Oscar Wilde's The Importance Of Being Earnest
Oscar Wilde is a legendary author who has composed many great plays including The Green Carnation and A Woman of No Importance, however, The Importance of Being Earnest was undoubtedly the most famous of his works. First published in 1930, yet acknowledged since the late 1800s, The Importance of Being Earnest helped to revive the theater tradition of Congreve and Sheridan. The story is a comedic view of romance and the emphasis we place on seemingly trivial articles, such as a name. In this story, contrary to the typical saying, a rose by any other name would not smell as sweet.
Our first scene begins with a confrontation, and the whole story is a man versus confusing women (better known as society) conflict from there on out. Jack Worthing drops by the home of Algernon Moncreiff on a friendly call after being in the country all weekend. Algy is expecting company, his Aunt Augusta Bracknell and cousin Gwendolyn Fairfax. After announcing this to Jack, Jack states his intentions of proposal to Gwendolyn. The confrontation comes about when Algy produces a cigarette case belonging to his comrade, and is inscribed ‘From little Cecily, with her fondest love to her dear Uncle Jack.’ This invokes confusion because Algy has always known Jack to be a Mr. Ernest Worthing. At this, Jack explains that he is leading a double life as Jack Worthing in the country and Ernest Worthing in the city. In the country, Ernest Worthing is his fictional younger brother who is always getting into trouble, thus requiring him to make frequent trips to the city. This way, Ernest Worthing is also seen in town to further promote his existence and an excuse for departure.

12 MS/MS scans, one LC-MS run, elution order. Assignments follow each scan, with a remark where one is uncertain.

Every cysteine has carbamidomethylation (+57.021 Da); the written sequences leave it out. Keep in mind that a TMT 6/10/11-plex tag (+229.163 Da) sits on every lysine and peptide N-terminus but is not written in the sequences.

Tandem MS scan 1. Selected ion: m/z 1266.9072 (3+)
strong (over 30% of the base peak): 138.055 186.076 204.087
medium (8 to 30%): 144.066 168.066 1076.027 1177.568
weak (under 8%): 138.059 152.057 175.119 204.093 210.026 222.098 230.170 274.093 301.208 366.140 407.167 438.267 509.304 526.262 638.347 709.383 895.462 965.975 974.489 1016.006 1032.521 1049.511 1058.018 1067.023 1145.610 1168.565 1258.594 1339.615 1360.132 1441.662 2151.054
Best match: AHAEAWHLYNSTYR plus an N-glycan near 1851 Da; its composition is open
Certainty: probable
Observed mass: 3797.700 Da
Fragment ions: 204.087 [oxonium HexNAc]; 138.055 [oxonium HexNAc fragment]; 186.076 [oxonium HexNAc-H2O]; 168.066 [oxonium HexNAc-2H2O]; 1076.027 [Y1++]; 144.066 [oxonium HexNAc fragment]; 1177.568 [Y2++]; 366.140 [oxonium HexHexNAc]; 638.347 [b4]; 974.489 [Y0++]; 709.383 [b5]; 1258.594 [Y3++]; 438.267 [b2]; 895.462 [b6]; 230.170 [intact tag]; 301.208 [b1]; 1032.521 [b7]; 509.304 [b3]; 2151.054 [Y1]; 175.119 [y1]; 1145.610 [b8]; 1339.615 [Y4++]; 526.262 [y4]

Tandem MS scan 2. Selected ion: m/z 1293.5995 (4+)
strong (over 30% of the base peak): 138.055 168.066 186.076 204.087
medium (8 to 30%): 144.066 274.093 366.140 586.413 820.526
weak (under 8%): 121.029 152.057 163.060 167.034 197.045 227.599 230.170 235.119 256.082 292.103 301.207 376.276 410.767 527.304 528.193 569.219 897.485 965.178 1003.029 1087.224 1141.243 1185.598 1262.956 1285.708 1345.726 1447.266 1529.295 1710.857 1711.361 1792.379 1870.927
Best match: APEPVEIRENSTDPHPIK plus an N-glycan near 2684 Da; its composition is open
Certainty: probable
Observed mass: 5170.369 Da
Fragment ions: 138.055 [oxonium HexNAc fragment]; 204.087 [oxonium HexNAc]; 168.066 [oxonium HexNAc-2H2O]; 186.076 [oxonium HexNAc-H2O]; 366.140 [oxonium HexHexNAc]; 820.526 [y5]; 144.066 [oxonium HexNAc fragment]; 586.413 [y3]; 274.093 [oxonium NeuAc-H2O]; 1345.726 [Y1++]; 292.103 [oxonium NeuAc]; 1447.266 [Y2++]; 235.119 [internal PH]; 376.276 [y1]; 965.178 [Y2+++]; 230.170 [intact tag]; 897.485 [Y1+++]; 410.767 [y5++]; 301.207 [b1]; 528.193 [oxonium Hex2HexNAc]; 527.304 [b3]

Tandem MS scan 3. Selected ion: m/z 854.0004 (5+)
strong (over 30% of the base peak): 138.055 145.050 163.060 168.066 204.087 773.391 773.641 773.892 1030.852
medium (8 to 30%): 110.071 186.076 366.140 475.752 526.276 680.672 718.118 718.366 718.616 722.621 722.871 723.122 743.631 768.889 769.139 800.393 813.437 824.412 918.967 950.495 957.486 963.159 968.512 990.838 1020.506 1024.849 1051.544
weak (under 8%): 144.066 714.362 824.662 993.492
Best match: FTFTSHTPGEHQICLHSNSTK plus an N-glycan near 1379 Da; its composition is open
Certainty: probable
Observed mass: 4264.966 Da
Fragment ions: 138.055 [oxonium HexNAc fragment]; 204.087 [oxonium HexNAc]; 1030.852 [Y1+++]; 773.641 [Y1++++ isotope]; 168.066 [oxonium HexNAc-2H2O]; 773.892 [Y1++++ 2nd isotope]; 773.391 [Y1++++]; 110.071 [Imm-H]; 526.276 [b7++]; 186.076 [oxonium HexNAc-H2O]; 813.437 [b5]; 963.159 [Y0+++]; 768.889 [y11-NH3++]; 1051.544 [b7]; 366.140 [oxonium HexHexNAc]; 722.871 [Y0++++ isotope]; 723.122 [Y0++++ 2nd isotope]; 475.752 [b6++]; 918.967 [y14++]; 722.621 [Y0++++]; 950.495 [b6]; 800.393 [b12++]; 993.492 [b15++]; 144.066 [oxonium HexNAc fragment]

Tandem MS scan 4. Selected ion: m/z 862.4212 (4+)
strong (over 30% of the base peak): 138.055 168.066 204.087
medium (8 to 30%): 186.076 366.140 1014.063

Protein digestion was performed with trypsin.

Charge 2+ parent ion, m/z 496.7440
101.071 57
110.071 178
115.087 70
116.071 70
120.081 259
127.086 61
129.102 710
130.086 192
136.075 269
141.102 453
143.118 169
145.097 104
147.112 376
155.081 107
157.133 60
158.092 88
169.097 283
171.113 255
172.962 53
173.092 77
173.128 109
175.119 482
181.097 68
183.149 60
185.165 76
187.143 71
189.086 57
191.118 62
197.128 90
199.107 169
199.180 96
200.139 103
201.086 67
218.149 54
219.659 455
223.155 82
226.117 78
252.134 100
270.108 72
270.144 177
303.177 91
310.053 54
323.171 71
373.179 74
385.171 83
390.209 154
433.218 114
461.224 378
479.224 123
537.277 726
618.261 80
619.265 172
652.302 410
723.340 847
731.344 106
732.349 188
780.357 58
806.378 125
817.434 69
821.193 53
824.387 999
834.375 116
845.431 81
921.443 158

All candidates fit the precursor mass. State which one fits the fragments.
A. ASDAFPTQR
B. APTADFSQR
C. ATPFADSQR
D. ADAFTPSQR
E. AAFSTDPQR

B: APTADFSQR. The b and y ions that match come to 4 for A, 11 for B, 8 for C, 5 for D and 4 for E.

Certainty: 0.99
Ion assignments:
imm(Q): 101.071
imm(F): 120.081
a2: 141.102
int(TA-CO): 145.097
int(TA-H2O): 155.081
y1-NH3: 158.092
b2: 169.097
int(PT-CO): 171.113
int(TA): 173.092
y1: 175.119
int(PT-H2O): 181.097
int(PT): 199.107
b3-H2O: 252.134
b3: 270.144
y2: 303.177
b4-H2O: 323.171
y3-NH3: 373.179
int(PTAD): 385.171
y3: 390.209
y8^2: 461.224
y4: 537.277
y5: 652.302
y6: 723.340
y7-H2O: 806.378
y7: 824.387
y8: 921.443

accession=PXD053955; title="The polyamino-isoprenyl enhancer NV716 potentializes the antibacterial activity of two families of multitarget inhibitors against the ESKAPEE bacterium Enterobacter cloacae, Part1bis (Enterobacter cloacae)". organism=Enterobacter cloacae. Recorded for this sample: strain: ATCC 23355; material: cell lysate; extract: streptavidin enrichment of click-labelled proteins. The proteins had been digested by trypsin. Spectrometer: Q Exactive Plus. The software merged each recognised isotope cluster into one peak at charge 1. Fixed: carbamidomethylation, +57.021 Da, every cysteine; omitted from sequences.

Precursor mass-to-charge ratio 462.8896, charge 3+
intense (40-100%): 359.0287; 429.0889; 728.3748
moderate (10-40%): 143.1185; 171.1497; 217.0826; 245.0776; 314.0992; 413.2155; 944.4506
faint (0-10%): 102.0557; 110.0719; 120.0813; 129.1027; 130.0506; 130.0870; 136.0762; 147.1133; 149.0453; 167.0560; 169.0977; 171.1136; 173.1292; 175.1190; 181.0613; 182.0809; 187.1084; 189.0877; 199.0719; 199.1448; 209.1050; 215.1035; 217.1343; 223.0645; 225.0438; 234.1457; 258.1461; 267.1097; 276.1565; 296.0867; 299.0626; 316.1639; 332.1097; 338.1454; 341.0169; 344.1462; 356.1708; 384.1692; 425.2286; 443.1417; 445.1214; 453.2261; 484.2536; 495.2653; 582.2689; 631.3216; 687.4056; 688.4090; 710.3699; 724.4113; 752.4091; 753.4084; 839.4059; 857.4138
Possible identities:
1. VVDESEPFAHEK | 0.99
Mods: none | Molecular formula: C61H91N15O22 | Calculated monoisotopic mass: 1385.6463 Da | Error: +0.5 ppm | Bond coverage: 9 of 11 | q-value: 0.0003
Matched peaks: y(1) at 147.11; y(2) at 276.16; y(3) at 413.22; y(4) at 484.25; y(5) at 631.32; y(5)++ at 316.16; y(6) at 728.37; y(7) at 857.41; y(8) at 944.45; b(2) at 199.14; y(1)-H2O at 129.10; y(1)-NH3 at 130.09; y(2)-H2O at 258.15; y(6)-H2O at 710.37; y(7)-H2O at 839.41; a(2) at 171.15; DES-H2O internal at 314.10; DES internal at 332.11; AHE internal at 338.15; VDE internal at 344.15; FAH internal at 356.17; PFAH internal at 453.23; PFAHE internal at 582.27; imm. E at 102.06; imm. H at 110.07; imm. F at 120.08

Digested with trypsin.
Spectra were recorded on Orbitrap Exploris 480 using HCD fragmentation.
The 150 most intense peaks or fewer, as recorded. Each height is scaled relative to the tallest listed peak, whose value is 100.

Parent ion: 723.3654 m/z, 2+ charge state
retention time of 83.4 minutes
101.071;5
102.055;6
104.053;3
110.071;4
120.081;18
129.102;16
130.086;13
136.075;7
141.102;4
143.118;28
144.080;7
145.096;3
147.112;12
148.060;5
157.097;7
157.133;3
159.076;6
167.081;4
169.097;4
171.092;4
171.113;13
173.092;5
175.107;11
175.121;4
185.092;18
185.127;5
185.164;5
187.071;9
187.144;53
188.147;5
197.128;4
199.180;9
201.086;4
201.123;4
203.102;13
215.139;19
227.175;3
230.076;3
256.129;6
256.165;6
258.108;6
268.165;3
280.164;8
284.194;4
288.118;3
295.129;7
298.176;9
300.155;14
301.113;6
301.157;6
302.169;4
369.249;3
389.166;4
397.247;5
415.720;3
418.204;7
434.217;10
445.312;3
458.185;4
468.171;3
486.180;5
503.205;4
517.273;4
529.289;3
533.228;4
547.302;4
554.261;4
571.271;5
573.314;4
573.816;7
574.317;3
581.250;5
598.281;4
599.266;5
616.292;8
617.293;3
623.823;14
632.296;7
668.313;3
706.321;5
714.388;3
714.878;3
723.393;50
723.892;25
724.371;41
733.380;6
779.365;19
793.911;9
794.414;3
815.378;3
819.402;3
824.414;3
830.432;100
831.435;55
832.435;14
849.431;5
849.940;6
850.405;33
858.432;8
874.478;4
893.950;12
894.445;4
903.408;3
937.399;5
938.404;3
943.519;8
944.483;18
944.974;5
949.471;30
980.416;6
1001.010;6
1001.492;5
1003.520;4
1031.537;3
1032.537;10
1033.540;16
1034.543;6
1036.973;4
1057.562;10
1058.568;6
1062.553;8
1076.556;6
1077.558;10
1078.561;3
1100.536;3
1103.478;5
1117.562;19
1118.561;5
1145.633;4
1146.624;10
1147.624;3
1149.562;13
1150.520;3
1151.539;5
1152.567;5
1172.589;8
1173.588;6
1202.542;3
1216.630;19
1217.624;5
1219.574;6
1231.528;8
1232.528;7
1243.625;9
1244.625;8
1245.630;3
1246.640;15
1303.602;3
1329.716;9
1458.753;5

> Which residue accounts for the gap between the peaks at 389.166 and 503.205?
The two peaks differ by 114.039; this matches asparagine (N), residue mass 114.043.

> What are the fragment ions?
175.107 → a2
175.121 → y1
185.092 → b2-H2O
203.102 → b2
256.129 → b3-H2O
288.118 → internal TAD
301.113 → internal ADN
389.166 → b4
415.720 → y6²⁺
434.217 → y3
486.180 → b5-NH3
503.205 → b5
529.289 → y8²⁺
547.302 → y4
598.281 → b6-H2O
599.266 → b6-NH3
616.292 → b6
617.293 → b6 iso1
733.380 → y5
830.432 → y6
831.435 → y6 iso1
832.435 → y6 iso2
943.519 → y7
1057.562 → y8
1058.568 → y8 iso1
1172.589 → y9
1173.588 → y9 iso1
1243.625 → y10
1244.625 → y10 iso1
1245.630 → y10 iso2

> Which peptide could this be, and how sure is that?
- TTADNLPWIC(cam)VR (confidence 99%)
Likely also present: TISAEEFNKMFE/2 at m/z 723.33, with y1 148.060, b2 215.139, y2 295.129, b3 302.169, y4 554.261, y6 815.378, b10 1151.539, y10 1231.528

Jack proposes to Gwendolyn, who also knows him as Ernest, yet Lady Bracknell vocalizes a slight disconsent. For one thing, “Ernest” is an orphan who was found in a handbag at the cloakroom of a train station, while Gwendolyn’s parents have strong family values. However, Jack and Gwendolyn decide to go on with the wedding. Jack must depart for the country, so he politely excuses his egression. Once in the country, Jack is surprised by the arrival of Algernon, acting as Ernest Worthing. Sensing trouble, Jack does his best to induce the exit of his “younger brother” but it is to no avail. Cecily, always wanting to marry a man by the name of Ernest, falls in love with Algernon immediately, and he proposes to her. To further complicate things, Gwendolyn arrives at the country home also, but before this is brought to the attention of Jack, she and Cecily have a brief meeting in the garden, which turns out to be the story’s climax. During this encounter, both happen to mention that they are engaged to be married to Ernest Worthing. We must recall that to Gwendolyn, Ernest is actually Jack and to Cecily, Ernest is Algy. The girls are only bewildered and upset, so they decide to affront their fiancés.
Upon this confrontation, it is revealed that neither Jack...